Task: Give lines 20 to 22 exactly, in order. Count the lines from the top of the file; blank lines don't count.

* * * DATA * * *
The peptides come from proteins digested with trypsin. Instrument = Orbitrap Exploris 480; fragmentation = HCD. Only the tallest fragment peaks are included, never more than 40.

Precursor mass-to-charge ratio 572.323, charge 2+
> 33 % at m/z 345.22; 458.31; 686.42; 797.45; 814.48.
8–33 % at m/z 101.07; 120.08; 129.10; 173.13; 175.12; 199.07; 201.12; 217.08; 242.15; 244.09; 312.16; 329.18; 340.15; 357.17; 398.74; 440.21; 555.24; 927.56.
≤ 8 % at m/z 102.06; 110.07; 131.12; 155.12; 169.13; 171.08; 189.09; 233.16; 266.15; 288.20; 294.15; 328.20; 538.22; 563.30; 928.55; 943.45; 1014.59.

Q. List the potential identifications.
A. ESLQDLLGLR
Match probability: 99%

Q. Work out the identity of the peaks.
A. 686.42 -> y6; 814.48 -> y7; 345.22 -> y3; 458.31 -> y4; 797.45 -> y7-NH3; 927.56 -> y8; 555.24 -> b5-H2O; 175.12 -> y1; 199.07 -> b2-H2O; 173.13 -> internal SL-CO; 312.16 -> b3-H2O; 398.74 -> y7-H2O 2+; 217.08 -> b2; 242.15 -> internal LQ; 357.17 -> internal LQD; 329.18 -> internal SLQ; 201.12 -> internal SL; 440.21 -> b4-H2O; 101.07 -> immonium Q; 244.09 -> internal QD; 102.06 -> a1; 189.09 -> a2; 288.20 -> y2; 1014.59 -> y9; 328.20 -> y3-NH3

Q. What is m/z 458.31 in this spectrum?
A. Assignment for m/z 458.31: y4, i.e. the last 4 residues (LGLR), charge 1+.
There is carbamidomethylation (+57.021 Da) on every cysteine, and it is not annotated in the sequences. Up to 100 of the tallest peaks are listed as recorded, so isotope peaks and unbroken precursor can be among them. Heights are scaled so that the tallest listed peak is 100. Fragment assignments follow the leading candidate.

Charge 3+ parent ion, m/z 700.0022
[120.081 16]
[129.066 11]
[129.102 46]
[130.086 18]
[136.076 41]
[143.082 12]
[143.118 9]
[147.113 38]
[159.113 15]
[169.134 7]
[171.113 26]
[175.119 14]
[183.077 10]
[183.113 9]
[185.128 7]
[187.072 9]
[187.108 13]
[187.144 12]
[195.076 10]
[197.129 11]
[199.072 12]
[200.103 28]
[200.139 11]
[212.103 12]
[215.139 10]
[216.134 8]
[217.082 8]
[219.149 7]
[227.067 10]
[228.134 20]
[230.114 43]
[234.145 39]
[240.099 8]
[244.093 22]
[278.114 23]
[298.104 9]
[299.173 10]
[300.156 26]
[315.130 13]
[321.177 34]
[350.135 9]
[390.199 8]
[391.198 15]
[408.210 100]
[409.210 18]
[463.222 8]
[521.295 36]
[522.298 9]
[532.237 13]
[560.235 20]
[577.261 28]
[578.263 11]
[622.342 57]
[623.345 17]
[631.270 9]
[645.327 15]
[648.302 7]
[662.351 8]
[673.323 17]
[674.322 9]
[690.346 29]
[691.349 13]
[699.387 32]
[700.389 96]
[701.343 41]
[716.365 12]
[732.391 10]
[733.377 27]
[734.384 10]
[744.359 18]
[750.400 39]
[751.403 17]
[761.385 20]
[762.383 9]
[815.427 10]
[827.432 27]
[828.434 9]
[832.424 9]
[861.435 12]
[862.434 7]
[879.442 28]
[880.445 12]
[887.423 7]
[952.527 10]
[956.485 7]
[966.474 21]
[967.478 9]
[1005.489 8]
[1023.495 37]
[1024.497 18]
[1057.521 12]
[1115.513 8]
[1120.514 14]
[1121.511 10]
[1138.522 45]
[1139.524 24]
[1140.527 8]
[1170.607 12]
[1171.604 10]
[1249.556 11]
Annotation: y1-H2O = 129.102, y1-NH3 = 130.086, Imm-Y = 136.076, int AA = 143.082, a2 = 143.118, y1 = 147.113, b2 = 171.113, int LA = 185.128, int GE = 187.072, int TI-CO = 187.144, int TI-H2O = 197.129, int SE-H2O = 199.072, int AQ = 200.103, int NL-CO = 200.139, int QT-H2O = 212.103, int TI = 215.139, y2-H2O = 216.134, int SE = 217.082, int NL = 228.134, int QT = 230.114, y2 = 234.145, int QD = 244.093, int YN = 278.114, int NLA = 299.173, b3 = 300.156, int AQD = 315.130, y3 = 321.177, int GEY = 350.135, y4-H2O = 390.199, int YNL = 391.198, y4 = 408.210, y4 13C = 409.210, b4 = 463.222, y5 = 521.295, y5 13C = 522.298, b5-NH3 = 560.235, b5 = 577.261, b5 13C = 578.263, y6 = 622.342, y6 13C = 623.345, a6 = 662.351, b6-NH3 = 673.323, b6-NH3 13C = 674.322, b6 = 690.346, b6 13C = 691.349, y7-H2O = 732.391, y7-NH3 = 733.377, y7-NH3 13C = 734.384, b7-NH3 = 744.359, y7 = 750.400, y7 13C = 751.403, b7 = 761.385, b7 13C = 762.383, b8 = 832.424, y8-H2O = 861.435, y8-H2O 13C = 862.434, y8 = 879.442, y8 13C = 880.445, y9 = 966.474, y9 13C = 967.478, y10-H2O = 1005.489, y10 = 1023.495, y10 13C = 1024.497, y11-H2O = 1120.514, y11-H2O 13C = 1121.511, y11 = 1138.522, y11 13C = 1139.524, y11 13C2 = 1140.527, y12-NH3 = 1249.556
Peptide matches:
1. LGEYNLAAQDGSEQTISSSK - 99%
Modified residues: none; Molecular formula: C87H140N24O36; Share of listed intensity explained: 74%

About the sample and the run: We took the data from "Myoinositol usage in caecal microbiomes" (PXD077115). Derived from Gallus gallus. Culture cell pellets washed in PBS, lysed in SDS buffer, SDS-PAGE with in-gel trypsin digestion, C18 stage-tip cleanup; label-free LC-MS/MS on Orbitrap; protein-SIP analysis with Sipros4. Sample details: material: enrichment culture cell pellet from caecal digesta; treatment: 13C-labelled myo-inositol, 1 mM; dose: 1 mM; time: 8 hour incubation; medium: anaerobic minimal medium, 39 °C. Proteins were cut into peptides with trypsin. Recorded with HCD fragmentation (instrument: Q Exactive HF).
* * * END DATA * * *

[143.082 12]
[143.118 9]
[147.113 38]